Okay, I Think I Have a Friendgirl
One day, I read an article that introduced the concept of friendgirl. When I was reading it, I can’t help but say to myself “This is like some of the kids in my youth ministry!” Or: “It’s just like ______ and ______!” I was laughing all the time!
In this blog, I will be talking to my fellow men. But I do hope that women will also benefit from this.
So What Exactly is A Friendgirl?
Joshua Rogers writes in his article:
You might have a friendgirl if you’re friends with a woman you never intend to marry and…
• You know she’s interested, but you figure that as long as you don’t kiss her, she will understand that the relationship is platonic.
• People ask if you’re dating her, and you act surprised every time.
• You’ve had to sheepishly explain that she’s “like a sister” to you.
• You think that defining the relationship means passively aggressively hinting that you’re not into her.
• When she calls you, you hang out with her if it’s convenient.
• When you call her, she drops everything to be with you.
• You justify continuing to hang out with her — despite being uninterested — because, well, you never know, maybe an attraction will eventually develop.
So young man, do you have one? I’m now expecting someone say to me, “Well…Not really…Maybe…Sort of…”
Face It, Young Man
We could be clear (even explicitly) to our female friend that we don’t have an intention of pursuing her. But our actions betray us otherwise. We text, or chat, or converse all day long, all week long. We regularly go out on “friendly” dates. We join our larger circle of friends, but act as if our female friend is the only present person. We sincerely believe that we see her as a friend, while everybody else is asking “Is something going on?” And in all of these, we still have the guts to say: “She’s just my friend!”
Whether we admit that we have a friendgirl or not, we must face the fact that we actually (at one point of our lives or even now) enjoy the company of a woman who gives us a sense of emotional intimacy, an intimacy unlike from others, but don’t see as a potential wife.
Then we respond to the intimacy given us, unaware that we have already sent wrong signals that indicate interest, prompting both expectations and confusion in the woman’s part. Rogers captures it perfectly:
Guys, heads up: Your friendgirl thinks (or hopes) something might be going on between the two of you. She actually believes a great guy like you wouldn’t hang out with her, share his deepest feelings and kinda-sorta flirt with her unless there was some chance of a relationship. At the same time, she’s confused. Though you’re perfectly comfortable being emotionally intimate with her, you physically interact with her like she’s your kid sister.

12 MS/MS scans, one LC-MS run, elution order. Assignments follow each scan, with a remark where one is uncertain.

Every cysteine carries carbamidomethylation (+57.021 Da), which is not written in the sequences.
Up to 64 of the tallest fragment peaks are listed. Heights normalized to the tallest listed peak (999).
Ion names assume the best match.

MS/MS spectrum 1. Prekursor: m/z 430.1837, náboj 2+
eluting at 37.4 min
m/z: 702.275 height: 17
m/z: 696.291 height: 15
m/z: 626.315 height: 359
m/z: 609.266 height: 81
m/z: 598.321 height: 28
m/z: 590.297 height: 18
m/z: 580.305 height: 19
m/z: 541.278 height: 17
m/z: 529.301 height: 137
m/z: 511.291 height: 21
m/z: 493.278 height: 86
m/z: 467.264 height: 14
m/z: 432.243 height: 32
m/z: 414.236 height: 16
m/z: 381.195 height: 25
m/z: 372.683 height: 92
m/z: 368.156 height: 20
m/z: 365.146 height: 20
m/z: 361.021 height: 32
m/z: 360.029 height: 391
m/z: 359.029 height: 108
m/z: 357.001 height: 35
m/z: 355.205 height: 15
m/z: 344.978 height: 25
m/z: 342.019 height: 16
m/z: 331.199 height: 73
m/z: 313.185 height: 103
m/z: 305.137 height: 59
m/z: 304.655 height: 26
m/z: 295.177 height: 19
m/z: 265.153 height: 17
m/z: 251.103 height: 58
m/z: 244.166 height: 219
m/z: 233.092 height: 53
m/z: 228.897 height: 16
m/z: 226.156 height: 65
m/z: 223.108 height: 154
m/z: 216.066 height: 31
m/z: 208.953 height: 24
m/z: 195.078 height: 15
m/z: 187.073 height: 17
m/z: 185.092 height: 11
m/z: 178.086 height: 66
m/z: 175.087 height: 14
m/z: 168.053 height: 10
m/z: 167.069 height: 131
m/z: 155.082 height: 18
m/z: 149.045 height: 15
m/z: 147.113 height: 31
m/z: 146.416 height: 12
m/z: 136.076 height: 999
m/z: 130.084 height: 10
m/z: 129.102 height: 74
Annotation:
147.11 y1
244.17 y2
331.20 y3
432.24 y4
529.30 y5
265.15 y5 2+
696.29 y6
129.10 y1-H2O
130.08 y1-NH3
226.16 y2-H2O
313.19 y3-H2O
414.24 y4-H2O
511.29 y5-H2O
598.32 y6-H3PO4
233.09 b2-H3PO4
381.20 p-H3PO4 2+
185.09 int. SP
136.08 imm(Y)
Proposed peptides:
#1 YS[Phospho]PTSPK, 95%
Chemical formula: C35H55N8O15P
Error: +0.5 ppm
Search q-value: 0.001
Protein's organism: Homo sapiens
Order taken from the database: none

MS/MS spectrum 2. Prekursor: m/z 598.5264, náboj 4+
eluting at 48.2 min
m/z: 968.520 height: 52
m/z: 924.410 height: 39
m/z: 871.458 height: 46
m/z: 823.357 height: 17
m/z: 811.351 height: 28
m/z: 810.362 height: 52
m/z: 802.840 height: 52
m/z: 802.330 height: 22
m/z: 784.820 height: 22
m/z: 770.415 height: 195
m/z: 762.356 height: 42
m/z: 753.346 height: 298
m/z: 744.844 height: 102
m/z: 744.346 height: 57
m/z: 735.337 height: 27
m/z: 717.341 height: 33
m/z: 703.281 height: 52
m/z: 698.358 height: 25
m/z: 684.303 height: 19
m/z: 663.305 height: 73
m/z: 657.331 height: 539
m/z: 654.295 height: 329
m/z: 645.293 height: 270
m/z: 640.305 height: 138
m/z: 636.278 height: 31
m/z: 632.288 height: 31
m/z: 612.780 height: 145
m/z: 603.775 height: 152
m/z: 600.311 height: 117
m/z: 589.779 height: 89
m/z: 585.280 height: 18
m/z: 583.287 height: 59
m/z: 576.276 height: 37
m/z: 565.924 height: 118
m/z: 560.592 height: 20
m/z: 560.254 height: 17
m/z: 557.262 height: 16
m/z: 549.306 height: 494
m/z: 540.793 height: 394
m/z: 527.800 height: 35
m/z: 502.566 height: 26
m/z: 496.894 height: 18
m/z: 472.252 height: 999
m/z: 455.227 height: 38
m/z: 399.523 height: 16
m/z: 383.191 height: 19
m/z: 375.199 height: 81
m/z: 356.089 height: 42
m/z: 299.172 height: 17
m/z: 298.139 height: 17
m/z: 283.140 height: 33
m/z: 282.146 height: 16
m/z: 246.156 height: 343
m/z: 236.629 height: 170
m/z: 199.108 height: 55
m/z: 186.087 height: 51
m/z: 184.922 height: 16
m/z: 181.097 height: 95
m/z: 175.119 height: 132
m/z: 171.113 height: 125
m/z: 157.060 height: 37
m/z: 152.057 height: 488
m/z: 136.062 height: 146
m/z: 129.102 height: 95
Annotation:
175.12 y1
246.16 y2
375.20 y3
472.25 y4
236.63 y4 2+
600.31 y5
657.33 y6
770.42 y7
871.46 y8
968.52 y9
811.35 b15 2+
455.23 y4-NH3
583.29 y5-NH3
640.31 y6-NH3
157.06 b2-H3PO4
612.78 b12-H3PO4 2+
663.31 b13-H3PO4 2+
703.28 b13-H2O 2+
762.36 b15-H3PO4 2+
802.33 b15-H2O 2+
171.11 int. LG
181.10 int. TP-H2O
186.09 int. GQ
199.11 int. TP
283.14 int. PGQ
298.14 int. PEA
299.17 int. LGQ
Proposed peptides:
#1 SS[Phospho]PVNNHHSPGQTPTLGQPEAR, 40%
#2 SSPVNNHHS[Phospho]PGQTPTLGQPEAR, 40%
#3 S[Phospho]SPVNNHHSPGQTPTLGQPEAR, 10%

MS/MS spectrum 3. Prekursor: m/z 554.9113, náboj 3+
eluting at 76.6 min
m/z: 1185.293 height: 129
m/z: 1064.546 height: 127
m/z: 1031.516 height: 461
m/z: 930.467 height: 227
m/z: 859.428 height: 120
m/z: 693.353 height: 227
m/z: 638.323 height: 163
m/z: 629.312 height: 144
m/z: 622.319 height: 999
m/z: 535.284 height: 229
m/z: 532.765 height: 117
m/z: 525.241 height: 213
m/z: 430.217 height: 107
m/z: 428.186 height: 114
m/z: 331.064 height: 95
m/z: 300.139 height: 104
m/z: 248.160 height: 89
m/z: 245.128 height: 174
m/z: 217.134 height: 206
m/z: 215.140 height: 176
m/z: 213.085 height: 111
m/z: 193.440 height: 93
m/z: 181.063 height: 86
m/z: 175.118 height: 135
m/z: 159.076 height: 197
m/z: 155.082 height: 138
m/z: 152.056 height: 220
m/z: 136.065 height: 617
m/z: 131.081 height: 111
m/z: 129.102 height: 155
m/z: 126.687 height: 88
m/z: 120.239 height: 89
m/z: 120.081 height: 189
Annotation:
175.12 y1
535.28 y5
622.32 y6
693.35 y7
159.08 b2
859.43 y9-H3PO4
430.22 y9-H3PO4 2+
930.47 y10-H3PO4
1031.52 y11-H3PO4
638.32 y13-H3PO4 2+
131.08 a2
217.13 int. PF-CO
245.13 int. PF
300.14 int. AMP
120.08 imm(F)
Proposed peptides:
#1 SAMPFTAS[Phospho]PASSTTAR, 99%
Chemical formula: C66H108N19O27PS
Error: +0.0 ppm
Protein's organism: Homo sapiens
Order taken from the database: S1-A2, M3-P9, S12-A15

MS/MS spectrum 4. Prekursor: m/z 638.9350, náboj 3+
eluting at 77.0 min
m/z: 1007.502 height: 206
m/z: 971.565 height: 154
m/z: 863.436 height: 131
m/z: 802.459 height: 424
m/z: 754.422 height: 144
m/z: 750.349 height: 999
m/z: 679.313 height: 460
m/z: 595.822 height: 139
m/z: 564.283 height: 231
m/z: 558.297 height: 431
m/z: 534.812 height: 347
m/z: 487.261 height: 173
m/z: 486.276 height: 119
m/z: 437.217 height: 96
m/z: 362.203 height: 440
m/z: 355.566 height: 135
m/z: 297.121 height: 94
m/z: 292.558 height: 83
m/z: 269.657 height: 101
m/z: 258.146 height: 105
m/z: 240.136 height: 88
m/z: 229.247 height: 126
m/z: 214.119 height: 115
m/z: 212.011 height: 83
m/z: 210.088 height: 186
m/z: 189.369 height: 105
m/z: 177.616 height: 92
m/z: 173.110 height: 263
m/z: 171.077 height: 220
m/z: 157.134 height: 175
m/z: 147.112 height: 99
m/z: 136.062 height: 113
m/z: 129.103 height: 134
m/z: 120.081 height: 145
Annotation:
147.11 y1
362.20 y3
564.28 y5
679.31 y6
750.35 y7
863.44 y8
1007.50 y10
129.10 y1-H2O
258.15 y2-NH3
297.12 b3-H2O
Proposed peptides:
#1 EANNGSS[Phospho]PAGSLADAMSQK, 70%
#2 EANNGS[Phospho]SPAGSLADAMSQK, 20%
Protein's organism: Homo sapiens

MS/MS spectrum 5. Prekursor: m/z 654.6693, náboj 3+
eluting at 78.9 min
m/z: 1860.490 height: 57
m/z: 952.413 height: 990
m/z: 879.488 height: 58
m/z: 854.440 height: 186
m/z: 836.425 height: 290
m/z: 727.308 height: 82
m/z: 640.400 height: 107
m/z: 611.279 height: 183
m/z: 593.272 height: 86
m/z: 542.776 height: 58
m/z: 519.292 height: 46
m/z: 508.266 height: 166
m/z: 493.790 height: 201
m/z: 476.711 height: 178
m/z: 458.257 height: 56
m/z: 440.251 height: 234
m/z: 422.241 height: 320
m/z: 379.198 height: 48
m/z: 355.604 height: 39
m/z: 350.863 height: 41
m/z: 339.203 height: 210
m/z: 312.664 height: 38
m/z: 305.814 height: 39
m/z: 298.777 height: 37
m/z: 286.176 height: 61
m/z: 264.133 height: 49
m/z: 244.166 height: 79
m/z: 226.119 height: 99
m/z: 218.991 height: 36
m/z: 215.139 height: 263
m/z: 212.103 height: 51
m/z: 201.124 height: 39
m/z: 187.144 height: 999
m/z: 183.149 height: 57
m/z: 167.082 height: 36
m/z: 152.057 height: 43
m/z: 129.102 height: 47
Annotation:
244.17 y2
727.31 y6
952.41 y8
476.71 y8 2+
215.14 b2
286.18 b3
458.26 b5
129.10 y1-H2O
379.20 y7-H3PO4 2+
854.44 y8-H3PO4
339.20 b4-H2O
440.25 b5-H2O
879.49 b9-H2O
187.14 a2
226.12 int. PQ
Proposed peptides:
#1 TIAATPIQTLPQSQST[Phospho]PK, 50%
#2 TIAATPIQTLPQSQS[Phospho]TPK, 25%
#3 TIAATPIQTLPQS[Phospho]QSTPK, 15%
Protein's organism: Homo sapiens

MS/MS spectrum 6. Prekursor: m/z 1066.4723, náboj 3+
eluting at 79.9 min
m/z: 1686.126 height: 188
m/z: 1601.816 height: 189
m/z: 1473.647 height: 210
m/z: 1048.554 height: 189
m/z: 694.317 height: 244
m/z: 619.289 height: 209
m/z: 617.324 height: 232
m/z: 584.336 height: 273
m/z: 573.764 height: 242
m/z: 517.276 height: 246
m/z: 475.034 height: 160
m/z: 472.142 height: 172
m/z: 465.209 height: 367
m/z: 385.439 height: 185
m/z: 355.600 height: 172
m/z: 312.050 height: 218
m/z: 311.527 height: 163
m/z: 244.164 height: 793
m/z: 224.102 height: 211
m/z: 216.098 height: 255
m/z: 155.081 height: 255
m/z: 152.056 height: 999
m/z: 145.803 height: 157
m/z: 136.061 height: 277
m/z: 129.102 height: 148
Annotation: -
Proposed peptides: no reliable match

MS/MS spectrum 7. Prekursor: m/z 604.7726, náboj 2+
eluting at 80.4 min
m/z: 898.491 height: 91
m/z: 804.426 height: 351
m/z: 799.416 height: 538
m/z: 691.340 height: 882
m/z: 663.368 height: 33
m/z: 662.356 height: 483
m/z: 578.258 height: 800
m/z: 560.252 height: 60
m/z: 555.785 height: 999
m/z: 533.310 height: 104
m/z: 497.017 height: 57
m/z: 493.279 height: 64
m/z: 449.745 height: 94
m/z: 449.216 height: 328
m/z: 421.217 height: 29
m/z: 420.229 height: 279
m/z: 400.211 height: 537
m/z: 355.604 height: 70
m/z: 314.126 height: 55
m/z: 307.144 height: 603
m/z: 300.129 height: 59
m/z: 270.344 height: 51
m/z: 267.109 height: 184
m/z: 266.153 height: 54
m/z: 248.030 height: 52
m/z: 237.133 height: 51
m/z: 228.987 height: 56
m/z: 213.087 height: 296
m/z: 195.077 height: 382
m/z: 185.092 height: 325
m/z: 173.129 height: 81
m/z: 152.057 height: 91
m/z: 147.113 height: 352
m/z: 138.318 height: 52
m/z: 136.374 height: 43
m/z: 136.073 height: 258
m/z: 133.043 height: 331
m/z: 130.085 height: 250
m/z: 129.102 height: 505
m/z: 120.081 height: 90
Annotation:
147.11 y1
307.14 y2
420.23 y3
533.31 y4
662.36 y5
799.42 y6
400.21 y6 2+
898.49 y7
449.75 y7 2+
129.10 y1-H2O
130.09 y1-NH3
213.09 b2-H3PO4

Sadly, our female friend keeps her hopes up, only to find soon that they’re hoping for nothing.
What Do We Do?
Some of you might now say, “Okay, I think I have a friendgirl.” Good! Thanks for admitting. “What must I do now?” you now ask.
Well, here’s my advice: Do something! Rogers suggests that you could either pursue her, if you really like her, or apologize to her, if you felt that you gave her a wrong impression.
Brother, if you’re really interested in your friendgirl, then pursue her. Stop halfway dating her, start opening her door and clearly define the relationship for what it is. If things work out between the two of you, great. You’ll be one of those rare couples who truly began as friends, got married and thereafter convinced hopeless romantics everywhere that it really is possible for friendship to come first.
But if you’re not ready to pursue your friendgirl — after all this time — then kindly tell her you don’t see the relationship going beyond friendship and apologize if you’ve done anything to give that impression. To the degree you’ve been more emotionally intimate with her, she will rightfully feel more betrayed and misled by you. And at that point, the relationship will probably fall apart, and both of you will move on instead of spending years in an ambiguous, non-starter relationship.
He adds a warning if you take the second option:
When the quasi-friendship ends, as these kinds of relationships usually do, it will be painful, heartbreaking stuff — you know, kind of like a breakup. (Emphasis added)
Rogers actually offers a third option, but I won’t discuss it anymore. But let me stress one more thing: Treat your female friends as sisters with absolute purity (1 Timothy 5:2, NIV1984). (See my blog Treating Women as Sisters, With Absolute Purity for a related discussion).
Let me end with Roger’s closing statement:
Although I know it’s delightful to receive this kind of attention, please recognize this: It’s more than her attention you’re getting — it’s her love. And, brother, if all you’re ready to give her is the privilege of being your favorite gal pal, I’m sorry, but you don’t deserve it, and believe me, she deserves better.
Yes, she deserves better!
Oh yeah! Don’t forget to actually read Rogers’ article Your Friendgirl Deserves Better. I believe he’ll do better in driving all above points home.